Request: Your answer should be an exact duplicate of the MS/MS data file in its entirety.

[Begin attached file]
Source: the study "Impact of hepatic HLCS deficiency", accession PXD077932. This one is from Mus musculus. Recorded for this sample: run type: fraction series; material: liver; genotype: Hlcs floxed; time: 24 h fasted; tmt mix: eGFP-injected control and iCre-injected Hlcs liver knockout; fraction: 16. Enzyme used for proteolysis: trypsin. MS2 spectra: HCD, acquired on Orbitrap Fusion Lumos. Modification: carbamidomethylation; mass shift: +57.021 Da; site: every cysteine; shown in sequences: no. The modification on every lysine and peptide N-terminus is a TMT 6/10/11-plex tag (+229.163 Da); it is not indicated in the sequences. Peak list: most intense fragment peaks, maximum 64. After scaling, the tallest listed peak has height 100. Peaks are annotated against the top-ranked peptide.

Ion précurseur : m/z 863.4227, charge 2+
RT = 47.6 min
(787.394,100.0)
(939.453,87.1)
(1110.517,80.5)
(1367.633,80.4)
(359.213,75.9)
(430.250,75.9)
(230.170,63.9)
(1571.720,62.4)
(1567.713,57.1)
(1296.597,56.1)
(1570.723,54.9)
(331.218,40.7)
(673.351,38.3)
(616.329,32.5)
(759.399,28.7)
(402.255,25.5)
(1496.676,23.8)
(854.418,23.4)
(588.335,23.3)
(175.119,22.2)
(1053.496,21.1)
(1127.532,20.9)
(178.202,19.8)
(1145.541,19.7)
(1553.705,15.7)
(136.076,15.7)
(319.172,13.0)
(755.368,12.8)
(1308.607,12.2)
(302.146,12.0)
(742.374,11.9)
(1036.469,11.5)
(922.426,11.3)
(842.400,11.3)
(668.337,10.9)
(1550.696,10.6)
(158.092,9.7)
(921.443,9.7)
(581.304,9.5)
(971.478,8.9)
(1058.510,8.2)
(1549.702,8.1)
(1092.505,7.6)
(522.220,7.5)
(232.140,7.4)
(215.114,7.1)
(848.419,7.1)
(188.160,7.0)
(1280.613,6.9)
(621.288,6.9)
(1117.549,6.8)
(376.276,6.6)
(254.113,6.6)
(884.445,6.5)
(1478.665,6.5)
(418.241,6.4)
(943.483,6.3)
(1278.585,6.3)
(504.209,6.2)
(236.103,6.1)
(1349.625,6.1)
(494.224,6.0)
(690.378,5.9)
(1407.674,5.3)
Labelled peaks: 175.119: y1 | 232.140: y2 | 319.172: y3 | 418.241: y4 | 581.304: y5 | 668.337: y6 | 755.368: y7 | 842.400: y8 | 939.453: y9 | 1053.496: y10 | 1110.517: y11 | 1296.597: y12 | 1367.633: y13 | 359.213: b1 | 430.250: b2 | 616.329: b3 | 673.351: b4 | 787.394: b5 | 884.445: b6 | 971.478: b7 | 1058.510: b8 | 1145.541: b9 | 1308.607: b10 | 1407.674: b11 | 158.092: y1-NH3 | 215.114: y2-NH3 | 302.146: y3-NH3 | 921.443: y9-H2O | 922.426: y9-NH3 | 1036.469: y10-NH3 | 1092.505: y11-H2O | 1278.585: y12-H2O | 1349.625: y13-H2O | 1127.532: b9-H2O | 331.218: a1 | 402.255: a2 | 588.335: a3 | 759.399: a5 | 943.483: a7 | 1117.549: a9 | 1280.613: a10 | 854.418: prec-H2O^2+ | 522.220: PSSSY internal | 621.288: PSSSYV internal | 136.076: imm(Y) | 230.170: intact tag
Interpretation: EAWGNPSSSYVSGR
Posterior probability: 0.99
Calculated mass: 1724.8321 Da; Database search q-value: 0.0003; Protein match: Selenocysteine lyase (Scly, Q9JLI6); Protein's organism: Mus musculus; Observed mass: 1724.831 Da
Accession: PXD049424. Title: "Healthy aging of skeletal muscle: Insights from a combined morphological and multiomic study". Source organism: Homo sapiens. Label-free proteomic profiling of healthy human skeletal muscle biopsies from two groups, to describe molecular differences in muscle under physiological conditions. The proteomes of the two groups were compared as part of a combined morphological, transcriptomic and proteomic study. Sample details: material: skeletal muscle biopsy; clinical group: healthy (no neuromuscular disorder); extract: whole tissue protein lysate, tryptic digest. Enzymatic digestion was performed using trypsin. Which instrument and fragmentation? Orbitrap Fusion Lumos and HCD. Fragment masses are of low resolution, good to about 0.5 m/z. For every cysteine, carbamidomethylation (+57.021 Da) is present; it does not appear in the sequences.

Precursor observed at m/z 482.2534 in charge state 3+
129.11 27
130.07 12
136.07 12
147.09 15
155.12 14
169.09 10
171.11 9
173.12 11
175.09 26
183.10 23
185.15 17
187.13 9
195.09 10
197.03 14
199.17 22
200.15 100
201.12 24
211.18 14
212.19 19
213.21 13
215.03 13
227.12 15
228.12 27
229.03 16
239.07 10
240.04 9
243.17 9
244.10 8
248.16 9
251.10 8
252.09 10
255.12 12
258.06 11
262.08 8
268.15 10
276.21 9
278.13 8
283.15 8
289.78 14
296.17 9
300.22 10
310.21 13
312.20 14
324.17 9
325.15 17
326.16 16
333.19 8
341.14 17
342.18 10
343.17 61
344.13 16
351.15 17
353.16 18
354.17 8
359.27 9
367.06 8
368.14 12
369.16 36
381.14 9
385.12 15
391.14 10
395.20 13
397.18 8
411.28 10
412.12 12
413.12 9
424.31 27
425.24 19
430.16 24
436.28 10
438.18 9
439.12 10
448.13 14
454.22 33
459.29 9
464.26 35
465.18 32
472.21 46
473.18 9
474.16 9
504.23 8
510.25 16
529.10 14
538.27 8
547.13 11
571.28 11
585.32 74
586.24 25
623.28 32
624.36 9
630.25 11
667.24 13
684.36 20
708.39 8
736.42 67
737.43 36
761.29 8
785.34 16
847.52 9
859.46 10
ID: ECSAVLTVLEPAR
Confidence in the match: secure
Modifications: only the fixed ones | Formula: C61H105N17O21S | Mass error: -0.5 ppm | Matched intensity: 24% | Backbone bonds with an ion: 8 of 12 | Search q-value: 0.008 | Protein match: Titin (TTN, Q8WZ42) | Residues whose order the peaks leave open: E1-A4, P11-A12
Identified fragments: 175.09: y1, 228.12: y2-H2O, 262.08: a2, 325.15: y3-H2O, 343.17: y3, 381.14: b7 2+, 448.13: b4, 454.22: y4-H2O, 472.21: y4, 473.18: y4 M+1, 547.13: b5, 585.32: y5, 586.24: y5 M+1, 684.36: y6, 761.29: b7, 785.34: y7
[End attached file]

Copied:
Source: the study "Impact of hepatic HLCS deficiency", accession PXD077932. This one is from Mus musculus. Recorded for this sample: run type: fraction series; material: liver; genotype: Hlcs floxed; time: 24 h fasted; tmt mix: eGFP-injected control and iCre-injected Hlcs liver knockout; fraction: 16. Enzyme used for proteolysis: trypsin. MS2 spectra: HCD, acquired on Orbitrap Fusion Lumos. Modification: carbamidomethylation; mass shift: +57.021 Da; site: every cysteine; shown in sequences: no. The modification on every lysine and peptide N-terminus is a TMT 6/10/11-plex tag (+229.163 Da); it is not indicated in the sequences. Peak list: most intense fragment peaks, maximum 64. After scaling, the tallest listed peak has height 100. Peaks are annotated against the top-ranked peptide.

Ion précurseur : m/z 863.4227, charge 2+
RT = 47.6 min
(787.394,100.0)
(939.453,87.1)
(1110.517,80.5)
(1367.633,80.4)
(359.213,75.9)
(430.250,75.9)
(230.170,63.9)
(1571.720,62.4)
(1567.713,57.1)
(1296.597,56.1)
(1570.723,54.9)
(331.218,40.7)
(673.351,38.3)
(616.329,32.5)
(759.399,28.7)
(402.255,25.5)
(1496.676,23.8)
(854.418,23.4)
(588.335,23.3)
(175.119,22.2)
(1053.496,21.1)
(1127.532,20.9)
(178.202,19.8)
(1145.541,19.7)
(1553.705,15.7)
(136.076,15.7)
(319.172,13.0)
(755.368,12.8)
(1308.607,12.2)
(302.146,12.0)
(742.374,11.9)
(1036.469,11.5)
(922.426,11.3)
(842.400,11.3)
(668.337,10.9)
(1550.696,10.6)
(158.092,9.7)
(921.443,9.7)
(581.304,9.5)
(971.478,8.9)
(1058.510,8.2)
(1549.702,8.1)
(1092.505,7.6)
(522.220,7.5)
(232.140,7.4)
(215.114,7.1)
(848.419,7.1)
(188.160,7.0)
(1280.613,6.9)
(621.288,6.9)
(1117.549,6.8)
(376.276,6.6)
(254.113,6.6)
(884.445,6.5)
(1478.665,6.5)
(418.241,6.4)
(943.483,6.3)
(1278.585,6.3)
(504.209,6.2)
(236.103,6.1)
(1349.625,6.1)
(494.224,6.0)
(690.378,5.9)
(1407.674,5.3)
Labelled peaks: 175.119: y1 | 232.140: y2 | 319.172: y3 | 418.241: y4 | 581.304: y5 | 668.337: y6 | 755.368: y7 | 842.400: y8 | 939.453: y9 | 1053.496: y10 | 1110.517: y11 | 1296.597: y12 | 1367.633: y13 | 359.213: b1 | 430.250: b2 | 616.329: b3 | 673.351: b4 | 787.394: b5 | 884.445: b6 | 971.478: b7 | 1058.510: b8 | 1145.541: b9 | 1308.607: b10 | 1407.674: b11 | 158.092: y1-NH3 | 215.114: y2-NH3 | 302.146: y3-NH3 | 921.443: y9-H2O | 922.426: y9-NH3 | 1036.469: y10-NH3 | 1092.505: y11-H2O | 1278.585: y12-H2O | 1349.625: y13-H2O | 1127.532: b9-H2O | 331.218: a1 | 402.255: a2 | 588.335: a3 | 759.399: a5 | 943.483: a7 | 1117.549: a9 | 1280.613: a10 | 854.418: prec-H2O^2+ | 522.220: PSSSY internal | 621.288: PSSSYV internal | 136.076: imm(Y) | 230.170: intact tag
Interpretation: EAWGNPSSSYVSGR
Posterior probability: 0.99
Calculated mass: 1724.8321 Da; Database search q-value: 0.0003; Protein match: Selenocysteine lyase (Scly, Q9JLI6); Protein's organism: Mus musculus; Observed mass: 1724.831 Da
Accession: PXD049424. Title: "Healthy aging of skeletal muscle: Insights from a combined morphological and multiomic study". Source organism: Homo sapiens. Label-free proteomic profiling of healthy human skeletal muscle biopsies from two groups, to describe molecular differences in muscle under physiological conditions. The proteomes of the two groups were compared as part of a combined morphological, transcriptomic and proteomic study. Sample details: material: skeletal muscle biopsy; clinical group: healthy (no neuromuscular disorder); extract: whole tissue protein lysate, tryptic digest. Enzymatic digestion was performed using trypsin. Which instrument and fragmentation? Orbitrap Fusion Lumos and HCD. Fragment masses are of low resolution, good to about 0.5 m/z. For every cysteine, carbamidomethylation (+57.021 Da) is present; it does not appear in the sequences.

Precursor observed at m/z 482.2534 in charge state 3+
129.11 27
130.07 12
136.07 12
147.09 15
155.12 14
169.09 10
171.11 9
173.12 11
175.09 26
183.10 23
185.15 17
187.13 9
195.09 10
197.03 14
199.17 22
200.15 100
201.12 24
211.18 14
212.19 19
213.21 13
215.03 13
227.12 15
228.12 27
229.03 16
239.07 10
240.04 9
243.17 9
244.10 8
248.16 9
251.10 8
252.09 10
255.12 12
258.06 11
262.08 8
268.15 10
276.21 9
278.13 8
283.15 8
289.78 14
296.17 9
300.22 10
310.21 13
312.20 14
324.17 9
325.15 17
326.16 16
333.19 8
341.14 17
342.18 10
343.17 61
344.13 16
351.15 17
353.16 18
354.17 8
359.27 9
367.06 8
368.14 12
369.16 36
381.14 9
385.12 15
391.14 10
395.20 13
397.18 8
411.28 10
412.12 12
413.12 9
424.31 27
425.24 19
430.16 24
436.28 10
438.18 9
439.12 10
448.13 14
454.22 33
459.29 9
464.26 35
465.18 32
472.21 46
473.18 9
474.16 9
504.23 8
510.25 16
529.10 14
538.27 8
547.13 11
571.28 11
585.32 74
586.24 25
623.28 32
624.36 9
630.25 11
667.24 13
684.36 20
708.39 8
736.42 67
737.43 36
761.29 8
785.34 16
847.52 9
859.46 10
ID: ECSAVLTVLEPAR
Confidence in the match: secure
Modifications: only the fixed ones | Formula: C61H105N17O21S | Mass error: -0.5 ppm | Matched intensity: 24% | Backbone bonds with an ion: 8 of 12 | Search q-value: 0.008 | Protein match: Titin (TTN, Q8WZ42) | Residues whose order the peaks leave open: E1-A4, P11-A12
Identified fragments: 175.09: y1, 228.12: y2-H2O, 262.08: a2, 325.15: y3-H2O, 343.17: y3, 381.14: b7 2+, 448.13: b4, 454.22: y4-H2O, 472.21: y4, 473.18: y4 M+1, 547.13: b5, 585.32: y5, 586.24: y5 M+1, 684.36: y6, 761.29: b7, 785.34: y7